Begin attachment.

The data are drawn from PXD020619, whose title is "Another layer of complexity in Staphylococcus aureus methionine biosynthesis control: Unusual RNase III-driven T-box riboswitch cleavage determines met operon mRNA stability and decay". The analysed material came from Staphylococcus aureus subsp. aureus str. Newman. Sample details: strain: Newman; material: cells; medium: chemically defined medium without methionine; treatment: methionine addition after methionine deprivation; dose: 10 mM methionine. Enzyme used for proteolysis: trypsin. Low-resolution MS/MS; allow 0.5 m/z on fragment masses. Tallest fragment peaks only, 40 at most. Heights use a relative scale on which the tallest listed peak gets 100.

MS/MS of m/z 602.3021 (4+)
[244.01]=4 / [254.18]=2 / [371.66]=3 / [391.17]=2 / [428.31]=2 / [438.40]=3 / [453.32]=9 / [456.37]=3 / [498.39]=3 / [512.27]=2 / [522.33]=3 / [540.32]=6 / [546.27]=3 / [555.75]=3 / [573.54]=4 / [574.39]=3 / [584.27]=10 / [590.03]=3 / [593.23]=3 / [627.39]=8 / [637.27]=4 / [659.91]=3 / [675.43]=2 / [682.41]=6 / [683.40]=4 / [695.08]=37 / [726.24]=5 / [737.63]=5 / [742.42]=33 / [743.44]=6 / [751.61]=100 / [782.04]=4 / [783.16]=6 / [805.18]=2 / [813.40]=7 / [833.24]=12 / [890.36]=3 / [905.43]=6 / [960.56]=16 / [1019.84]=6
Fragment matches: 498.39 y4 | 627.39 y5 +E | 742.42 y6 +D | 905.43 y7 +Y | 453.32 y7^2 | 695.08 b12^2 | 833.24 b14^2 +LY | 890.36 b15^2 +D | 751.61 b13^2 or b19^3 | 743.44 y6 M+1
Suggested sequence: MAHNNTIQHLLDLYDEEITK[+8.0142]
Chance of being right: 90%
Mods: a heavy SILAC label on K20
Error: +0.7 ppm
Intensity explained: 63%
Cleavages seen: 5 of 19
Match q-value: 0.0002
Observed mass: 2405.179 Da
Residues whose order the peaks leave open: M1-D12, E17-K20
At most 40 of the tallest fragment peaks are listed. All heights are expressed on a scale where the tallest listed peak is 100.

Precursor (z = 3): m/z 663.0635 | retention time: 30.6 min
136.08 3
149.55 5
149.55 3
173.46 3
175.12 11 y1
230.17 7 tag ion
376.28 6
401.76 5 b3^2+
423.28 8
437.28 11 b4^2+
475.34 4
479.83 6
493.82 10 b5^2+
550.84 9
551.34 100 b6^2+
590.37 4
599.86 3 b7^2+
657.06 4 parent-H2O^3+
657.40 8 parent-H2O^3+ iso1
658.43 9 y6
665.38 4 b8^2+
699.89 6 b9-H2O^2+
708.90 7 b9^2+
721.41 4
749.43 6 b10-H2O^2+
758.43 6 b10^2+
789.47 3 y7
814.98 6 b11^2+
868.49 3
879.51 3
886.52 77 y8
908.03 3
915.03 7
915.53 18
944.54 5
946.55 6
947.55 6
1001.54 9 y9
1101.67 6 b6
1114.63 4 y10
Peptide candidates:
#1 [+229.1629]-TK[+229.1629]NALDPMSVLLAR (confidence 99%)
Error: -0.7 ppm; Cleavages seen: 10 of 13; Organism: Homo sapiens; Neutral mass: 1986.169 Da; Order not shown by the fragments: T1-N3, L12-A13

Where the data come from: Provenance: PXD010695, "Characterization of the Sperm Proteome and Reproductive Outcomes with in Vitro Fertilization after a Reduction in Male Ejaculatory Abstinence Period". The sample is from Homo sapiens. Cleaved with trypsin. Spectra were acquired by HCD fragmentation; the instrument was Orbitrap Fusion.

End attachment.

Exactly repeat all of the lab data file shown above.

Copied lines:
The data are drawn from PXD020619, whose title is "Another layer of complexity in Staphylococcus aureus methionine biosynthesis control: Unusual RNase III-driven T-box riboswitch cleavage determines met operon mRNA stability and decay". The analysed material came from Staphylococcus aureus subsp. aureus str. Newman. Sample details: strain: Newman; material: cells; medium: chemically defined medium without methionine; treatment: methionine addition after methionine deprivation; dose: 10 mM methionine. Enzyme used for proteolysis: trypsin. Low-resolution MS/MS; allow 0.5 m/z on fragment masses. Tallest fragment peaks only, 40 at most. Heights use a relative scale on which the tallest listed peak gets 100.

MS/MS of m/z 602.3021 (4+)
[244.01]=4 / [254.18]=2 / [371.66]=3 / [391.17]=2 / [428.31]=2 / [438.40]=3 / [453.32]=9 / [456.37]=3 / [498.39]=3 / [512.27]=2 / [522.33]=3 / [540.32]=6 / [546.27]=3 / [555.75]=3 / [573.54]=4 / [574.39]=3 / [584.27]=10 / [590.03]=3 / [593.23]=3 / [627.39]=8 / [637.27]=4 / [659.91]=3 / [675.43]=2 / [682.41]=6 / [683.40]=4 / [695.08]=37 / [726.24]=5 / [737.63]=5 / [742.42]=33 / [743.44]=6 / [751.61]=100 / [782.04]=4 / [783.16]=6 / [805.18]=2 / [813.40]=7 / [833.24]=12 / [890.36]=3 / [905.43]=6 / [960.56]=16 / [1019.84]=6
Fragment matches: 498.39 y4 | 627.39 y5 +E | 742.42 y6 +D | 905.43 y7 +Y | 453.32 y7^2 | 695.08 b12^2 | 833.24 b14^2 +LY | 890.36 b15^2 +D | 751.61 b13^2 or b19^3 | 743.44 y6 M+1
Suggested sequence: MAHNNTIQHLLDLYDEEITK[+8.0142]
Chance of being right: 90%
Mods: a heavy SILAC label on K20
Error: +0.7 ppm
Intensity explained: 63%
Cleavages seen: 5 of 19
Match q-value: 0.0002
Observed mass: 2405.179 Da
Residues whose order the peaks leave open: M1-D12, E17-K20
At most 40 of the tallest fragment peaks are listed. All heights are expressed on a scale where the tallest listed peak is 100.

Precursor (z = 3): m/z 663.0635 | retention time: 30.6 min
136.08 3
149.55 5
149.55 3
173.46 3
175.12 11 y1
230.17 7 tag ion
376.28 6
401.76 5 b3^2+
423.28 8
437.28 11 b4^2+
475.34 4
479.83 6
493.82 10 b5^2+
550.84 9
551.34 100 b6^2+
590.37 4
599.86 3 b7^2+
657.06 4 parent-H2O^3+
657.40 8 parent-H2O^3+ iso1
658.43 9 y6
665.38 4 b8^2+
699.89 6 b9-H2O^2+
708.90 7 b9^2+
721.41 4
749.43 6 b10-H2O^2+
758.43 6 b10^2+
789.47 3 y7
814.98 6 b11^2+
868.49 3
879.51 3
886.52 77 y8
908.03 3
915.03 7
915.53 18
944.54 5
946.55 6
947.55 6
1001.54 9 y9
1101.67 6 b6
1114.63 4 y10
Peptide candidates:
#1 [+229.1629]-TK[+229.1629]NALDPMSVLLAR (confidence 99%)
Error: -0.7 ppm; Cleavages seen: 10 of 13; Organism: Homo sapiens; Neutral mass: 1986.169 Da; Order not shown by the fragments: T1-N3, L12-A13

Where the data come from: Provenance: PXD010695, "Characterization of the Sperm Proteome and Reproductive Outcomes with in Vitro Fertilization after a Reduction in Male Ejaculatory Abstinence Period". The sample is from Homo sapiens. Cleaved with trypsin. Spectra were acquired by HCD fragmentation; the instrument was Orbitrap Fusion.